Tax (and the dreaded A word) Avoidance & Solvent Liquidations!

January 22, 2016 by · Comments Off on Tax (and the dreaded A word) Avoidance & Solvent Liquidations!
Filed under: insolvency, Liquidation, Taxes 

You may not have noticed, but tucked away in the small print of the Chancellor’s Autumn Statement was a provision (effective from 6 April 2016) designed to tighten up on the ability of shareholders to tax efficiently extract capital from a business by way of a solvent liquidation. Whilst it is arguable that HMRC always had the ability to argue that capital distributions were in fact income, the new provisions make HMRC’s position clearer. So, where HMRC forms the view that a company’s reserves are in excess of those required for use in the ordinary course of business, then any capital distribution out of liquidation may be challenged, on the grounds that the main purpose of the winding up was to obtain a tax advantage. Furthermore, where a company is part of a group structure, group reserves will also be taken into account.

Further, there will now be specific anti-avoidance legislation that tackles what HMRC calls “phoenixism”. Where a liquidation is followed by involvement in a similar trade or activity within two years, then the capital distributions will be treated as income.

There are other changes, but these are the most commonly encountered.

So, if you have clients who are considering a solvent liquidation they may be best advised to start the process (and make distributions under the present rules) as soon as possible, and certainly before the end of the tax year. If you would like to discuss this issue further, please do not hesitate to contact us.

Funding dilemma for small businesses

August 8, 2012 by · Comments Off on Funding dilemma for small businesses
Filed under: Creditors, Debt, Liquidation 

Recent controversy about high interest loans to business has highlighted the problems facing small businesses that cannot obtain further funding from the bank. The peer-to-peer lending website announced in May that it would open up facilities for online business lending in addition to its existing procedures for personal loans. Loans up to £10,000 would be available to businesses for periods up to a year. Inevitably the interest rates will be much higher than those for bank loans. Wonga has suggested that these loans would be useful to businesses needing short term cash for purposes such as taking advantage of discounts for cash payment or for bulk purchases.

Wonga are not the first peer lending site to offer facilities for business loans. Other online lenders such as Funding Circlehave already moved into this area. For businesses the option of higher interest loans is by no means new as there have always been high interest alternatives to bank loans. Also, small business directors have frequently resorted to the use of the personal credit card to bridge short term gaps in funding. The main problem is that funds may not be there to repay the debt in the short term, leading to growing debts and compounding interest. A business may then quickly find it impossible to continue as a going concern.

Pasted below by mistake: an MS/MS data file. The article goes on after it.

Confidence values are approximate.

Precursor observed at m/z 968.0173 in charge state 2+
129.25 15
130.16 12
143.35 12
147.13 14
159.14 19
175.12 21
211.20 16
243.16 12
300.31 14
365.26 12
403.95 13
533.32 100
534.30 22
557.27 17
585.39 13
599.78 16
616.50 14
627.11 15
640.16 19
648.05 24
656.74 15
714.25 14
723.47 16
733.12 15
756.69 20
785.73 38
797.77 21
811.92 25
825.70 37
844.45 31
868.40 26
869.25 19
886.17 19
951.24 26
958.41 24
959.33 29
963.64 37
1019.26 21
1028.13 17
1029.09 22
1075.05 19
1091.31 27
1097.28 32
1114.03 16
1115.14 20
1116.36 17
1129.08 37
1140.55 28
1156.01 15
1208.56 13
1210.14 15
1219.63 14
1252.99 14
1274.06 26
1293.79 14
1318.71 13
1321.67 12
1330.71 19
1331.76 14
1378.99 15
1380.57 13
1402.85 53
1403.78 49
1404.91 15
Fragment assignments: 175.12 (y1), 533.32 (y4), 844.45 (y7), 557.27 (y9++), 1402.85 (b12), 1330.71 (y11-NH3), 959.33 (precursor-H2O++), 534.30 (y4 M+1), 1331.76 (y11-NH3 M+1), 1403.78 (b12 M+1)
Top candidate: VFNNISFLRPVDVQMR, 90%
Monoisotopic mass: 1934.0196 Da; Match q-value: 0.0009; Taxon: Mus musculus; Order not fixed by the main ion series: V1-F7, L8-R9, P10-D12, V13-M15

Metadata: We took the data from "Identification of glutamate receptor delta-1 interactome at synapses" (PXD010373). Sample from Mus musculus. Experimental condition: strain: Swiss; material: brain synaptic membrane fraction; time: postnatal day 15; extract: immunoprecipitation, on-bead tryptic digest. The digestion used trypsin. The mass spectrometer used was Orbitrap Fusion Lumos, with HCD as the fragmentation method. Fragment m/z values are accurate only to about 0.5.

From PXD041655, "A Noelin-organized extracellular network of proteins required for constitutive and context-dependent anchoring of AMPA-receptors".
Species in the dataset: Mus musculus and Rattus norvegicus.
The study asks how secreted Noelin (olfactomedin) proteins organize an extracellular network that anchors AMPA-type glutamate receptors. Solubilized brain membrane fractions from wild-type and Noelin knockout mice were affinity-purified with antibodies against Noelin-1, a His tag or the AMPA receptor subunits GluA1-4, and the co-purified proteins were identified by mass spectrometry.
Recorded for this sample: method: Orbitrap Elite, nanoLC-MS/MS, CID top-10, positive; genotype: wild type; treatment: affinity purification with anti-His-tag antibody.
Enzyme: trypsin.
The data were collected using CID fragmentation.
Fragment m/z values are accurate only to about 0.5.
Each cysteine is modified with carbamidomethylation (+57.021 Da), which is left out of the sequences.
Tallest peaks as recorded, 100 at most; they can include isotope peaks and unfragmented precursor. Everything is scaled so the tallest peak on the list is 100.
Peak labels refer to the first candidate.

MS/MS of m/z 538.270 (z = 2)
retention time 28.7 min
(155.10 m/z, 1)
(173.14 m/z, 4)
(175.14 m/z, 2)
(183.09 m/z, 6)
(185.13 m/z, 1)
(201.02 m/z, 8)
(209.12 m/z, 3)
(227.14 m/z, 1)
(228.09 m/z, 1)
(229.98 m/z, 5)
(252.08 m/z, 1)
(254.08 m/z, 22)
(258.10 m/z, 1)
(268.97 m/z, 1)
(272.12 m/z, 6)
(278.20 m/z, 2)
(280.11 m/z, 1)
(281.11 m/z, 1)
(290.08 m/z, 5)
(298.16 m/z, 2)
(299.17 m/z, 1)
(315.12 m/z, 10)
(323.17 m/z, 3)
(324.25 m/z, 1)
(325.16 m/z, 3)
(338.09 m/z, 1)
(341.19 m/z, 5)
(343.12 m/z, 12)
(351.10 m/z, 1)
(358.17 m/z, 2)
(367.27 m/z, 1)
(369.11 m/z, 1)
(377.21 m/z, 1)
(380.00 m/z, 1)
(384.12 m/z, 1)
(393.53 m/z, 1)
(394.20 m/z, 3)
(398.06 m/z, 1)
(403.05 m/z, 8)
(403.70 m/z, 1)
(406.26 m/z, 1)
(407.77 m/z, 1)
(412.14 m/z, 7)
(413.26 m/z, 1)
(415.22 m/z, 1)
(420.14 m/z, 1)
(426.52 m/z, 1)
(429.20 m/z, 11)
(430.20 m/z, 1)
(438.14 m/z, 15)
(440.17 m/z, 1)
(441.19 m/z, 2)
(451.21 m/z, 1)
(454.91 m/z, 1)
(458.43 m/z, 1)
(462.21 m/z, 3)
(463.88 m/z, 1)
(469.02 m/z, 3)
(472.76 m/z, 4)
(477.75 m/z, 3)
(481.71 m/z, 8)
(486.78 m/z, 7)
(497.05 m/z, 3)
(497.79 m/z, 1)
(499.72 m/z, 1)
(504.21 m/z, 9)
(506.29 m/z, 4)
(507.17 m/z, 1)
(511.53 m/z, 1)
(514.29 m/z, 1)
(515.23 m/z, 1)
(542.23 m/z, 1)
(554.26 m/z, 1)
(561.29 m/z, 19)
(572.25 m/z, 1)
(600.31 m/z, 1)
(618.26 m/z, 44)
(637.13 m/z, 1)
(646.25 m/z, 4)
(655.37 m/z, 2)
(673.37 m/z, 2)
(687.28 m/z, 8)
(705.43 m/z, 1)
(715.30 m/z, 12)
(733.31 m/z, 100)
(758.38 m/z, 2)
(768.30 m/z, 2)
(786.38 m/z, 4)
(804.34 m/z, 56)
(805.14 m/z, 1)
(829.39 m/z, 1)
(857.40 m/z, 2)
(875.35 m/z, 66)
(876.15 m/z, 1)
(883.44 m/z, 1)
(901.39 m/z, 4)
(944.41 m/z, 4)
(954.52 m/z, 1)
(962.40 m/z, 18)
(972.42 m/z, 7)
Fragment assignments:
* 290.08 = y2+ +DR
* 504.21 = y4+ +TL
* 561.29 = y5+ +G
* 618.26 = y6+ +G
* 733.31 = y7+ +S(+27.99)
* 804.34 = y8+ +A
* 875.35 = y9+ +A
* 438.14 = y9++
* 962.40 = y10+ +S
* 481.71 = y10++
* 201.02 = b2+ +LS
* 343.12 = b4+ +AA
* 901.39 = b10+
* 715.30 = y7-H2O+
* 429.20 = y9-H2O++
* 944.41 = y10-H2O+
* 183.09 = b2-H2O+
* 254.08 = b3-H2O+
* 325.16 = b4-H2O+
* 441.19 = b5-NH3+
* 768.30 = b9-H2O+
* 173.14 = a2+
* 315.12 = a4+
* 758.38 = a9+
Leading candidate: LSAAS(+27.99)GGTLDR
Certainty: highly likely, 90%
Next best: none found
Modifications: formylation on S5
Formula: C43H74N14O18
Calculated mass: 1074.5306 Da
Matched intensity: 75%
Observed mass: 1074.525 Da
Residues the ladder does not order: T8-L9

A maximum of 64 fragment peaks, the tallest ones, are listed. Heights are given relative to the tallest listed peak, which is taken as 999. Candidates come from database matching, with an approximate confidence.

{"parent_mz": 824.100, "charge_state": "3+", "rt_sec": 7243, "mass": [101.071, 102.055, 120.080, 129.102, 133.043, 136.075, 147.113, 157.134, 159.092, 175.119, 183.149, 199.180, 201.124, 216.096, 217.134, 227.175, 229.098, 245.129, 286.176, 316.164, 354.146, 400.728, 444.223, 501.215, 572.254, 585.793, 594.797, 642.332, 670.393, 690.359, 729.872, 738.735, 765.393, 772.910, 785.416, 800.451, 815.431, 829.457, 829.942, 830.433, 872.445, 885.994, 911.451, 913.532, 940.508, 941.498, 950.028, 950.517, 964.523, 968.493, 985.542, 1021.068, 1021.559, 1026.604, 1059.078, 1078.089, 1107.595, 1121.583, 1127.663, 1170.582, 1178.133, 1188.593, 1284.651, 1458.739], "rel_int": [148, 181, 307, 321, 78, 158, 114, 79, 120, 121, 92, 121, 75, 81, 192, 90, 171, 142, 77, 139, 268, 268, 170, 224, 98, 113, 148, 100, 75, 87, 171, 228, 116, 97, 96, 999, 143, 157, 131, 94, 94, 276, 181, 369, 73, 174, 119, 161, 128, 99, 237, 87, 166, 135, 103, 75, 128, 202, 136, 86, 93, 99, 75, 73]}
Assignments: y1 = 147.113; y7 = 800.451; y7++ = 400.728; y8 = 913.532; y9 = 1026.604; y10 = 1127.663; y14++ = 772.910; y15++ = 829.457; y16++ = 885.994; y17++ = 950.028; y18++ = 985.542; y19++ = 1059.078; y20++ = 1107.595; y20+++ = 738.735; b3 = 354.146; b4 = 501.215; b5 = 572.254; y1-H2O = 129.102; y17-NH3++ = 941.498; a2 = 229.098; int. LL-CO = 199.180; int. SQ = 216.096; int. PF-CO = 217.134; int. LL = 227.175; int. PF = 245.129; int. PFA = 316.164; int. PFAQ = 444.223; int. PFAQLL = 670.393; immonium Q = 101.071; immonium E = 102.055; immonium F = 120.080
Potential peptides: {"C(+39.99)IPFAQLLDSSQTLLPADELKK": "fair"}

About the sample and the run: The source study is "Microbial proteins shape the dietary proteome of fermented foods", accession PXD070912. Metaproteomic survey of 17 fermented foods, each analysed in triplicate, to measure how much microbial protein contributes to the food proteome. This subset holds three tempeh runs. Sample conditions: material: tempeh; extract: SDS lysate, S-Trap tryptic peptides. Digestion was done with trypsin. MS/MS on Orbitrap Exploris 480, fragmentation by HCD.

A business that has been unable to obtain additional funding from the bank and is looking around for other sources of finance should explore all alternative avenues before looking at high cost loans from online lending sites.  For example a business should look at freeing up extra funds through renegotiating payment terms with creditors to create more breathing space. A fresh look at debt collection may reveal that there is scope for collecting money earlier from trade debtors. Inventory could perhaps be managed more efficiently, reducing the need for expensive storage space.

Many potentially profitable businesses cease trading in their first few years owing to liquidity problems. The online lending sites have opened up one more possible source of funds. The responsibility is on small businesses to make correct decisions on funding. A potentially profitable small business must review the potential sources of funds and make a decision on the basis of accurate cash flow projections. Above all a business faced with a liquidity crisis should seek professional advice.  An adviser will have a much better overview of the alternatives and opportunities and can work with the business to manage the situation in a way that will not lead to growing debt and interest problems.

Atlantic Law – all at sea

February 28, 2012 by · Comments Off on Atlantic Law – all at sea
Filed under: Liquidation 

The London law firm Atlantic Law LLP, branded “reckless”, is facing liquidation following a winding-up petition. This is the latest saga to hit the firm following their £400K fine by the Financial Services and Markets Tribunal, for aiding a Spanish boiler room scam.

The firm got in to trouble after it approved investment advertisements issued by unregulated Spanish stockbroking firms, which subsequently ripped off at least 130 people.

The firm, currently trading as Stanwyck and Bond, has offices in Cumberland Place London.